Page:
Friday, May 11, 2012

Why I scrapped skills

Since I started posting about how to make characters unique, I thought I should address one of the most common systems added to the game for that purpose.  I'm aware that this topic has been covered pretty thoroughly and that I'm probably not offering much of anything in the way of fresh insights, but I felt like stating my reasoning in my own words, so here it is.  

My introduction to skills came via the Gazetteer series of supplements to the Known World/Mystara setting introduced in the Expert Rules set, specifically GAZ6, The Dwarves of Rockhome, which happened to be the first one I acquired.  Briefly, every character got four skill slots plus his Intelligence bonus, with additional slots gained at higher levels.  Each skill was based on an ability score, and checked by rolling d20 against that score.  The list of skills, accumulated over the entire run of the Gazetteer and Creature Crucible series, included things such as crafts (blacksmith, cobbler, armorer, weaver, etc.,) knowledge of whatever field you choose, acrobatics, dancing, singing, musical instruments, labor and professional skills (mining, engineering, sailing, cooking, etc.,) gambling, art, law and justice, alertness, weather sense, direction sense, healing, bargaining, persuasion, riding, tracking...the list goes on and on.  Some skills, such as quick draw, fighting instinct, and blind fighting even granted combat bonuses.

The system appealed to me immediately for its promise in making characters more than just generic members of a class.  At a glance, skills seem to do just that, defining a character's training and interests not directly related to the functions of his class, and since my players at the time were fairly experienced and game-savvy, they didn't have much trouble adding skill selection to the character creation process.  Until pretty recently, in fact, I thought of a skill system as an essential part of my game.  A few things have led me to rethink that view.  My new group, with only one veteran player, found the skills confusing, and fretted about choosing the ones most useful in an adventuring career.  Skills did not serve to add depth to their characters, but to gain bonuses and define what they could and could not do.  And of course, I had begun to read the ruminations of some old school game bloggers that clearly articulated a lot of my vague misgivings about the skill system and added even more that had never occurred to me.  In particular, -C of Hack and Slash has done a fantastic job of deconstructing skill systems and individual skills.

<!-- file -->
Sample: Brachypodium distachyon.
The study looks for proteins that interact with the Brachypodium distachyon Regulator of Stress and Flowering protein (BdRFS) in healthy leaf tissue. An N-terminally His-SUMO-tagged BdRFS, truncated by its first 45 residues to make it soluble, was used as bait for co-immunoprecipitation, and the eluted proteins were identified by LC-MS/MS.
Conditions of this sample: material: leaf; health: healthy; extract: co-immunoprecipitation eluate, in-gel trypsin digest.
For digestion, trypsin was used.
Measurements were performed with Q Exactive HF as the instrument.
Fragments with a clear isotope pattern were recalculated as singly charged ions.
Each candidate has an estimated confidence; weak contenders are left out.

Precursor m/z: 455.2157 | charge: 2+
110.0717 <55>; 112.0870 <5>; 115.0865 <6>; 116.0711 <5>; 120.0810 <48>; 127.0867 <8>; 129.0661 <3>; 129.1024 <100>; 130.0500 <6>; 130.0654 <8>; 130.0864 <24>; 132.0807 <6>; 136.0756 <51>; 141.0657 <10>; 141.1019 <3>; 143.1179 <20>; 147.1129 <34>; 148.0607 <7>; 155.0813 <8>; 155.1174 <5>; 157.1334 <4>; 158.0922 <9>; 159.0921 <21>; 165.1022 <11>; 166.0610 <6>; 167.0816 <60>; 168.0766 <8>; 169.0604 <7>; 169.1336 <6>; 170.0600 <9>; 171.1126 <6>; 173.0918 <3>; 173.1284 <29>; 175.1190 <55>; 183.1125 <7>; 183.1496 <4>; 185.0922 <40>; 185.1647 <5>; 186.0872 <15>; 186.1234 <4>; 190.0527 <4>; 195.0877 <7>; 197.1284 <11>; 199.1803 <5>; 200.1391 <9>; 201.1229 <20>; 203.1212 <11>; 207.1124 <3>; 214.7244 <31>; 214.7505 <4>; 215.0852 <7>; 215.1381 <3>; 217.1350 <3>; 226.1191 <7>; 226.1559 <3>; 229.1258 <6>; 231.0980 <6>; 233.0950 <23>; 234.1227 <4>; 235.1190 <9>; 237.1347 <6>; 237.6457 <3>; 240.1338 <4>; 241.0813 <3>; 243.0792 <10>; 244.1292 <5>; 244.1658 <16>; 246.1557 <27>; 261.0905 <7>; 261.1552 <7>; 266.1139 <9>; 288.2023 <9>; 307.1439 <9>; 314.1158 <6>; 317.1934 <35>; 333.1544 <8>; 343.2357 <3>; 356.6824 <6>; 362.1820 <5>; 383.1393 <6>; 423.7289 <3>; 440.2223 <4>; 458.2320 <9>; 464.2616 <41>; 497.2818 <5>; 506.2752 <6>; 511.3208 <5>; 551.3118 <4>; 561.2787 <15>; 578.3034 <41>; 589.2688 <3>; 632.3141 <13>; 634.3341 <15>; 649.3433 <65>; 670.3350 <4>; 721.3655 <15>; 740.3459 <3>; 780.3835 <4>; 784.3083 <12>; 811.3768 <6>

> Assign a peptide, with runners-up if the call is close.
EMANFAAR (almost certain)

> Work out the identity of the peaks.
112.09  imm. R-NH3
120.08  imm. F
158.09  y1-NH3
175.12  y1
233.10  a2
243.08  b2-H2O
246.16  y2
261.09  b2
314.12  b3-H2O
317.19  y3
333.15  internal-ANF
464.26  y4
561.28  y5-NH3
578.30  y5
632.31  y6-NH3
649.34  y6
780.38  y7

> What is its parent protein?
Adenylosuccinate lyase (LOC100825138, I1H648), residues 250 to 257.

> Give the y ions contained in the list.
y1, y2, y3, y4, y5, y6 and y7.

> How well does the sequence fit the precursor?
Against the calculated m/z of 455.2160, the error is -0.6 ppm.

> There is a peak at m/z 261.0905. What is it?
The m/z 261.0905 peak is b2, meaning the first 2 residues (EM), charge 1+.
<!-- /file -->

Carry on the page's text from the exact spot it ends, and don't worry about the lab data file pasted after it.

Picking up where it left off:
Using my own recently articulated framework for analyzing complexity, realism, and choices, here are my conclusions on skills.

Skills certainly do offer up a lot of additional options, but the placement of those choices and their actual interest are dubious.  Skill systems heavily front-load choices into the character creation phase.  Most of the choice comes in the form of whether to take the skill in the first place, very little in whether and when to use it in play.